Maine State Police are becoming drone pilots, launching a new program to use the unmanned aerial vehicles in their police work.
"This has exceeded our expectations," said Major Chris Grotton. "So far, it has been more efficient, increased safety, and the volume of use seems to be increasing over time."
The department has spent $18,000 and several months practicing. They plan to primarily use the drones on crash reconstruction.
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Grotton said the drones can take photographs overhead, minimizing the time spent taking photographs on the ground and shutting down traffic.
"We can do in minutes what used to take us hours," he said.
Maine State Police may also use the equipment in search and rescue operations, disaster surveys, and criminal investigations.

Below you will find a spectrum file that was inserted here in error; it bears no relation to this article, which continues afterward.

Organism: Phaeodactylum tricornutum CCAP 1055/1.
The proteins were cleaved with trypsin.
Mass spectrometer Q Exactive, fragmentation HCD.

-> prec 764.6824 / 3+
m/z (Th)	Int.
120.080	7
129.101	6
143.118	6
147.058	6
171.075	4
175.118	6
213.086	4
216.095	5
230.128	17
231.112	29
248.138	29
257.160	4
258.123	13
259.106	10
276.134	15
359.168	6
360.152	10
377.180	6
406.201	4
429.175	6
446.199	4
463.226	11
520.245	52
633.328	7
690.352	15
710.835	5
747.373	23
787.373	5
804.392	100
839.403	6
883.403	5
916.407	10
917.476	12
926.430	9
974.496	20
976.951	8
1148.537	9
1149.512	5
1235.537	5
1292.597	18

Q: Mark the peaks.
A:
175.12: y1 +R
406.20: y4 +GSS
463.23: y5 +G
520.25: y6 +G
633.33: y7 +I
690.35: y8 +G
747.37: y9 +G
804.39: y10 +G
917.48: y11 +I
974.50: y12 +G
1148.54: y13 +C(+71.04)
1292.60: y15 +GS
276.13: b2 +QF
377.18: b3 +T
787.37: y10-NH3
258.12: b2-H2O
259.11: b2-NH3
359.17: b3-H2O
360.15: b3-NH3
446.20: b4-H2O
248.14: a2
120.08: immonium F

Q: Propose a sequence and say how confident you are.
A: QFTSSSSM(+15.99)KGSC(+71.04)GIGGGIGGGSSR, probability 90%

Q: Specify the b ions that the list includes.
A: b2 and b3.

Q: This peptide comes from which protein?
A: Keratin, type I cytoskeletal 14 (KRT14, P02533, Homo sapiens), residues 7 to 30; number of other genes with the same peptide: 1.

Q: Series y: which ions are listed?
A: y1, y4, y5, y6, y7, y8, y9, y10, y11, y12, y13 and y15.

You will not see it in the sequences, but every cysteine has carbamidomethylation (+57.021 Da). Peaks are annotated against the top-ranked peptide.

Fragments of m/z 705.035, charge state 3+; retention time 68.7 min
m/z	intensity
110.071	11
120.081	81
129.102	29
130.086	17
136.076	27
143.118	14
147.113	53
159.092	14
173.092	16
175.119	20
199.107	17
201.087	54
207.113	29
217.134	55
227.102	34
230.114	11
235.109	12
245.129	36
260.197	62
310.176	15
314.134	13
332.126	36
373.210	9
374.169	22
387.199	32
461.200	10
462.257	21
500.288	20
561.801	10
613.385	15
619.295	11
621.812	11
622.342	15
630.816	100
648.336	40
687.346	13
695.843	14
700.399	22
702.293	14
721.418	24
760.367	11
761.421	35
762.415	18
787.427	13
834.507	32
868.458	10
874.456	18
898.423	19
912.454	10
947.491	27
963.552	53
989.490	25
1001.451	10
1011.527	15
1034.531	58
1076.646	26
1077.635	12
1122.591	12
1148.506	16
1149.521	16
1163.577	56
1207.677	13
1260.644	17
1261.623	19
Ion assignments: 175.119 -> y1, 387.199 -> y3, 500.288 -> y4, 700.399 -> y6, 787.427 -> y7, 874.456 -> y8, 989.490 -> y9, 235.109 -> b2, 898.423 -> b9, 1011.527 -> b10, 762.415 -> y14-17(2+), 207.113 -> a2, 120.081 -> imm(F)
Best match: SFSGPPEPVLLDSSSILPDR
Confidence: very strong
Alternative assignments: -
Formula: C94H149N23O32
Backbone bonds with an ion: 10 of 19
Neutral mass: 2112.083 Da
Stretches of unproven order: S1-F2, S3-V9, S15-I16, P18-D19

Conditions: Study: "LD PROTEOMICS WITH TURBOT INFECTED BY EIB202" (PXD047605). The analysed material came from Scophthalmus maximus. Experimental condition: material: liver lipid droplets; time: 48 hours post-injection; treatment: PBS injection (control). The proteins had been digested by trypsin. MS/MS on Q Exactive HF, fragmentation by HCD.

"They're supposed to go to court and ask for a warrant," said ACLU of Maine Legal Director Zach Heiden. "We're concerned about the development of technology where the government can put us all under surveillance at all times."
Police say they will balance personal privacy and public safety by following procedures in their newly crafted drone policy. Grotton said MSP consulted with the ACLU and the Maine Attorney General before writing department guidelines. They will also follow federal and state law, he said.
"We have multiple layers of guidance, policy, and restrictions to make sure we're doing this correctly," he said.